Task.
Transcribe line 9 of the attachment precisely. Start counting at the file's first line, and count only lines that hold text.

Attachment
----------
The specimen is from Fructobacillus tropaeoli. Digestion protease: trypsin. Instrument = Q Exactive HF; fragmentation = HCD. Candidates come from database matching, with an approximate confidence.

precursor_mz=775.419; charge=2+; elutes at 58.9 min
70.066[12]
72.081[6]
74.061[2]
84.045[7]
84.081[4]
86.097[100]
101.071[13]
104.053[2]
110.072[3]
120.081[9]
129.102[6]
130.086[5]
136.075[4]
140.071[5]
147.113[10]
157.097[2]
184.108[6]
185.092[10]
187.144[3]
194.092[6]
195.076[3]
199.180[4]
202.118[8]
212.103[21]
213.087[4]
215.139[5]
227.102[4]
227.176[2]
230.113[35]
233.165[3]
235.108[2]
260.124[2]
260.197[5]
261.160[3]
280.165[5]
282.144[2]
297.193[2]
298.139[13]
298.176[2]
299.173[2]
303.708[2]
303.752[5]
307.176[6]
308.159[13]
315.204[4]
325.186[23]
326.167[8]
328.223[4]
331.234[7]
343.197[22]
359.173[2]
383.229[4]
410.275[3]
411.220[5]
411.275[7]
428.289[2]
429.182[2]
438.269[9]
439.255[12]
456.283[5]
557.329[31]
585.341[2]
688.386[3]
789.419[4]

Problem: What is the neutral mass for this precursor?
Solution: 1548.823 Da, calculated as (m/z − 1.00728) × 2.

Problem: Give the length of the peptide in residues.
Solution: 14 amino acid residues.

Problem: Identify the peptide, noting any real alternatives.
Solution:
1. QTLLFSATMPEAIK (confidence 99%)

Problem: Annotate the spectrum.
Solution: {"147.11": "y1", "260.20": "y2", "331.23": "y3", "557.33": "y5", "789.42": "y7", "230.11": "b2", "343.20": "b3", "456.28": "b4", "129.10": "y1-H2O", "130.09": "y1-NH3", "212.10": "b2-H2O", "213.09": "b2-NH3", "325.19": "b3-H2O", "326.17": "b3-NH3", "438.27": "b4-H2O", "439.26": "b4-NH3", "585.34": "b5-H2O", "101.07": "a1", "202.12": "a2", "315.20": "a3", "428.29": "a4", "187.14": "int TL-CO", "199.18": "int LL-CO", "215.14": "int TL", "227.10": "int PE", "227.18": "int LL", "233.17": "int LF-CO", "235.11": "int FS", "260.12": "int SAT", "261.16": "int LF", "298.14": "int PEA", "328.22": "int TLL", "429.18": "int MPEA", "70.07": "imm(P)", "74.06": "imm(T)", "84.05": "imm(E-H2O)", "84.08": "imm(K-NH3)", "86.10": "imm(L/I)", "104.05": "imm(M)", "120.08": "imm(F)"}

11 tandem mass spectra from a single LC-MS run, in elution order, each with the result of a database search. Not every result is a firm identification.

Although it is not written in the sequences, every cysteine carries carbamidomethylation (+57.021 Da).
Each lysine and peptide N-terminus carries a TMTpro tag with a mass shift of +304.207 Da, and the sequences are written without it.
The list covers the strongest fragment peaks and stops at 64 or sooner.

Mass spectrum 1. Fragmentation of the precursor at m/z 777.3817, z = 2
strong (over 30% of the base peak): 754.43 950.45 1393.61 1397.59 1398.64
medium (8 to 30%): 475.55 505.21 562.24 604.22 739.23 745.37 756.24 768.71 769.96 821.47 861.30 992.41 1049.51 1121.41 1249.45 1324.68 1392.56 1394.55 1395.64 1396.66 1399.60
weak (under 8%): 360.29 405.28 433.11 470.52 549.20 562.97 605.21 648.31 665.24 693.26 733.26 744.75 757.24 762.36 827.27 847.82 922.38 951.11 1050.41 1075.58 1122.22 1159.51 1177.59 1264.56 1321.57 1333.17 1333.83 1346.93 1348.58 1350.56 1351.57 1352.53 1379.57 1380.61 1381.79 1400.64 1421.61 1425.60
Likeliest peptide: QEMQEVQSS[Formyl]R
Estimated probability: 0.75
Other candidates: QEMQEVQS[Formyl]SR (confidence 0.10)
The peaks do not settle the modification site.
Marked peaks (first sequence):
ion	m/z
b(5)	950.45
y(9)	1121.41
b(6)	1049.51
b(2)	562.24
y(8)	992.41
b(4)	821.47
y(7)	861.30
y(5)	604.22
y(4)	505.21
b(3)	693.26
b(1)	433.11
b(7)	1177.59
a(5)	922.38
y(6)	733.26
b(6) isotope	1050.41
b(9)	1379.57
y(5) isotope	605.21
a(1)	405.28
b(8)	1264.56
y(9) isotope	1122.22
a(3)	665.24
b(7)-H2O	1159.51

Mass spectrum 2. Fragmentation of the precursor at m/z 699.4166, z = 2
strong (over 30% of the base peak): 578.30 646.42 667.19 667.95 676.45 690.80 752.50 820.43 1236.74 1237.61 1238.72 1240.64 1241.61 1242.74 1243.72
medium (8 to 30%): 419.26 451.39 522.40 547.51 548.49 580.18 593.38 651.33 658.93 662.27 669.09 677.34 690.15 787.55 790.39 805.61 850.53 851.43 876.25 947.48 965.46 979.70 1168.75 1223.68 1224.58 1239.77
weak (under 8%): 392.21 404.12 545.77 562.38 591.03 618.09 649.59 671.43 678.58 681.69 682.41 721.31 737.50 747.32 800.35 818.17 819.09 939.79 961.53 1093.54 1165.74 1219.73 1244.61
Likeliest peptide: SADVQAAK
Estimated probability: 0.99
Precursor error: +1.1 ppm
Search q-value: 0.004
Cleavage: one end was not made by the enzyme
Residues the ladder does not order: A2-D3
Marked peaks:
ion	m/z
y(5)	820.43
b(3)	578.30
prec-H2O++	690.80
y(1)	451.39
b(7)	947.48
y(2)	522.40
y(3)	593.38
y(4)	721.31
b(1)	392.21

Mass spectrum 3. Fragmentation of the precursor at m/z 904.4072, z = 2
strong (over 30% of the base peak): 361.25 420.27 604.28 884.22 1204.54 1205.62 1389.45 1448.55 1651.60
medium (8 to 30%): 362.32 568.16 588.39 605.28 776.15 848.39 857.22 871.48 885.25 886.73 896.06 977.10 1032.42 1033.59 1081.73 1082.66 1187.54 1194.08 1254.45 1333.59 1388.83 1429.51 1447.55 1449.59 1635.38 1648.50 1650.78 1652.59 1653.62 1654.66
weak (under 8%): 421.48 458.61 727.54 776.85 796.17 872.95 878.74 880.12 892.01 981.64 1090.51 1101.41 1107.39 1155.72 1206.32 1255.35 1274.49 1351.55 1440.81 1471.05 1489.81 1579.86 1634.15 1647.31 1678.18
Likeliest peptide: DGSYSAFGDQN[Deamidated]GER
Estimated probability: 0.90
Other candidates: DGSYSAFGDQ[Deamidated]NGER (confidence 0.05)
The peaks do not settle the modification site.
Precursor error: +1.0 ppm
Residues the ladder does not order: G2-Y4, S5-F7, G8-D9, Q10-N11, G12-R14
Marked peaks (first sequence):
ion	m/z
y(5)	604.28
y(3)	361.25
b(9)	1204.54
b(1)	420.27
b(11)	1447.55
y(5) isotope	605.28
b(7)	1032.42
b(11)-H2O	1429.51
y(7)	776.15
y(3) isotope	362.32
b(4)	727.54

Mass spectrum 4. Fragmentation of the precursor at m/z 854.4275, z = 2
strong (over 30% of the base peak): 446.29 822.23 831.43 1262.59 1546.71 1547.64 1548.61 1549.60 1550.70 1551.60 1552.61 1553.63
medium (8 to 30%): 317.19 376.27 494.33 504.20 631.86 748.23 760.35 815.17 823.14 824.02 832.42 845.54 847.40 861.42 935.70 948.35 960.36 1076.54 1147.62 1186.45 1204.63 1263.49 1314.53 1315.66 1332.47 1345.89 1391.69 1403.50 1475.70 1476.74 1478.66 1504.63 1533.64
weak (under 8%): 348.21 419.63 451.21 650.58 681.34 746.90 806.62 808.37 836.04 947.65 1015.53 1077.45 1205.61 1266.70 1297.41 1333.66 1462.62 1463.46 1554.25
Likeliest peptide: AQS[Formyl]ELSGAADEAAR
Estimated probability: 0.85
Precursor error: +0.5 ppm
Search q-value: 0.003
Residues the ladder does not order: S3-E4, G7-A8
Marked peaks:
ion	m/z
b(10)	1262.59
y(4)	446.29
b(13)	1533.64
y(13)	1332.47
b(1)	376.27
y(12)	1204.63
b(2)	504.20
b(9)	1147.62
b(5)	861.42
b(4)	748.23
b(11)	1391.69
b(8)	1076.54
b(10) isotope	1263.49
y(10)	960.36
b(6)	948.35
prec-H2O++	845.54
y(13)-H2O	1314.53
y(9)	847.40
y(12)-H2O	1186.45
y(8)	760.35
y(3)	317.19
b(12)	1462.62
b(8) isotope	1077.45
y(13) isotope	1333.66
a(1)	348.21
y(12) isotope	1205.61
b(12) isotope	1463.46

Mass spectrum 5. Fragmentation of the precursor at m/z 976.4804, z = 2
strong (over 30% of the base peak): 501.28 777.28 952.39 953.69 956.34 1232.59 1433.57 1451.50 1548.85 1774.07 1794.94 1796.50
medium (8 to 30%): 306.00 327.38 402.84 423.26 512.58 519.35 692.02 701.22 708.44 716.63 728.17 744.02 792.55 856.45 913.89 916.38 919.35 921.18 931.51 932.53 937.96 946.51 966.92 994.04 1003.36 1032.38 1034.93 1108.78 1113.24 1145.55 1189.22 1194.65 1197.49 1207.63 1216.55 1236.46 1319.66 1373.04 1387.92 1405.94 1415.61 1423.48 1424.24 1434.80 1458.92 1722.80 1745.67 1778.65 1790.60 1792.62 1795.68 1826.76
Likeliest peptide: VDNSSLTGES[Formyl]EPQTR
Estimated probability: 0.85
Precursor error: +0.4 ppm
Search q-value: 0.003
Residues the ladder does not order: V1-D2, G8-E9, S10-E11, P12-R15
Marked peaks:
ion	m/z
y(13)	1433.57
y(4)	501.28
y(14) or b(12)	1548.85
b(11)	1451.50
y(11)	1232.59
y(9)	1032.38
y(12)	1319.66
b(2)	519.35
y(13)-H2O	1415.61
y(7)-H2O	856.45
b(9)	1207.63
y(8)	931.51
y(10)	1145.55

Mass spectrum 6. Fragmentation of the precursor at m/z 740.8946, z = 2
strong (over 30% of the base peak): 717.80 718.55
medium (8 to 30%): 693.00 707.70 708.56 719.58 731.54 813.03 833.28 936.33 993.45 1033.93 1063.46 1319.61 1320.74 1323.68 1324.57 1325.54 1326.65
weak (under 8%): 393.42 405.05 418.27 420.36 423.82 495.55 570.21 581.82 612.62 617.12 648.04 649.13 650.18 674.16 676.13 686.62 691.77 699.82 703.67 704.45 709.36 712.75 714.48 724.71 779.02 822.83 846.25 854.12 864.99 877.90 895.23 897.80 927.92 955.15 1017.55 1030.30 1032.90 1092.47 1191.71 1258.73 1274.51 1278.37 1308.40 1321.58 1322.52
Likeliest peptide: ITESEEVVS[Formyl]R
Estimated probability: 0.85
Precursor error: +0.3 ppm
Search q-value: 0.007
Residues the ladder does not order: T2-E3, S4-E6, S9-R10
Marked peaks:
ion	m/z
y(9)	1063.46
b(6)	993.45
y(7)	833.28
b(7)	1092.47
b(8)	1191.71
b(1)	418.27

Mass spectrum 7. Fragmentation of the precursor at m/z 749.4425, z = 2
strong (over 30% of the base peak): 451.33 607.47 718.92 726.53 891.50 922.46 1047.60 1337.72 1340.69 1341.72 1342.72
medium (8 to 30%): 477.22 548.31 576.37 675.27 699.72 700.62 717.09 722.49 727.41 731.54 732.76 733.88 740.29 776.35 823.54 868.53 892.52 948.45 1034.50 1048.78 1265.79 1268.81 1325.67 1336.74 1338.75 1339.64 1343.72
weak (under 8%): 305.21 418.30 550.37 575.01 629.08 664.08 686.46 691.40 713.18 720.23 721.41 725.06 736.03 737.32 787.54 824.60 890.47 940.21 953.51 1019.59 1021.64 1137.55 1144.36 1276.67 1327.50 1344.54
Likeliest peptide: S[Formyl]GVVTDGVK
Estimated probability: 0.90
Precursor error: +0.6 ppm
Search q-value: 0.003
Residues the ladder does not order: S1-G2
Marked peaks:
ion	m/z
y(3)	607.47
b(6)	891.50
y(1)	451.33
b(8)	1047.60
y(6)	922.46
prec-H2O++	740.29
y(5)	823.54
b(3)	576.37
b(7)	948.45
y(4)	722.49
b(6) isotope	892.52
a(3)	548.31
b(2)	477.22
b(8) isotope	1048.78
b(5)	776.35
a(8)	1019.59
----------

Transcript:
101.071[13]